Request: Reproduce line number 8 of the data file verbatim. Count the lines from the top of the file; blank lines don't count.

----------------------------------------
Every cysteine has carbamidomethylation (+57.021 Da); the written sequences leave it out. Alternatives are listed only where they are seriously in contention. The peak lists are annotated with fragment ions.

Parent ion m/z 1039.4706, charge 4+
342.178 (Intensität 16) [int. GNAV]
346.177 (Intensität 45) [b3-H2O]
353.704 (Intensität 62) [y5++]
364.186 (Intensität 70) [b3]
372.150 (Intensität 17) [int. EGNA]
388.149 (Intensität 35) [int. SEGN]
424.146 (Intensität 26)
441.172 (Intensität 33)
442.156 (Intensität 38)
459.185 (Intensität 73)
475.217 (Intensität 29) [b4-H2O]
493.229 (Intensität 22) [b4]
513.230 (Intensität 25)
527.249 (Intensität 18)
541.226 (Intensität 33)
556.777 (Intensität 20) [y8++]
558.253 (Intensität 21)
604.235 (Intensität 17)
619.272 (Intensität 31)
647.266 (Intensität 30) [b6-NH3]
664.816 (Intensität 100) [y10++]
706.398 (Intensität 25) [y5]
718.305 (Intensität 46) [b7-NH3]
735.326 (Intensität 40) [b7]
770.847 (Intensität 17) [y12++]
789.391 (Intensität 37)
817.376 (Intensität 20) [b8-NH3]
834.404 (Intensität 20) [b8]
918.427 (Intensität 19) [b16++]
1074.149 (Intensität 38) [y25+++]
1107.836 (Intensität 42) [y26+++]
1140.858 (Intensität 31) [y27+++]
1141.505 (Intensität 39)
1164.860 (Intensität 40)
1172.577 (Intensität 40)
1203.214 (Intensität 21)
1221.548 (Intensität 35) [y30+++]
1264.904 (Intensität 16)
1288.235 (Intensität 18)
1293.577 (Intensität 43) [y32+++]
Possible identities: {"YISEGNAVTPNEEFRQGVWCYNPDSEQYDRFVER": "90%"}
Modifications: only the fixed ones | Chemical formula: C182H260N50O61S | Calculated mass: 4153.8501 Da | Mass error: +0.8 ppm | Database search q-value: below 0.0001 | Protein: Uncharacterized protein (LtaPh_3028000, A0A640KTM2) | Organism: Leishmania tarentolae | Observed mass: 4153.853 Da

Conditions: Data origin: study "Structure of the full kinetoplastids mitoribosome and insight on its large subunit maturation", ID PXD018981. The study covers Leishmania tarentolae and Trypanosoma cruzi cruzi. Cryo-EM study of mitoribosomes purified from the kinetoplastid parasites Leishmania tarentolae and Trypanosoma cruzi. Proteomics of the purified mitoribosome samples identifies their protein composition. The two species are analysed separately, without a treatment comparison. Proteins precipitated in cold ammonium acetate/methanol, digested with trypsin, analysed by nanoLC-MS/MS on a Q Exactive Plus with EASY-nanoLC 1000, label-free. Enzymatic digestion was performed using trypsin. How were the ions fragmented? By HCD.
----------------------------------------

388.149 (Intensität 35) [int. SEGN]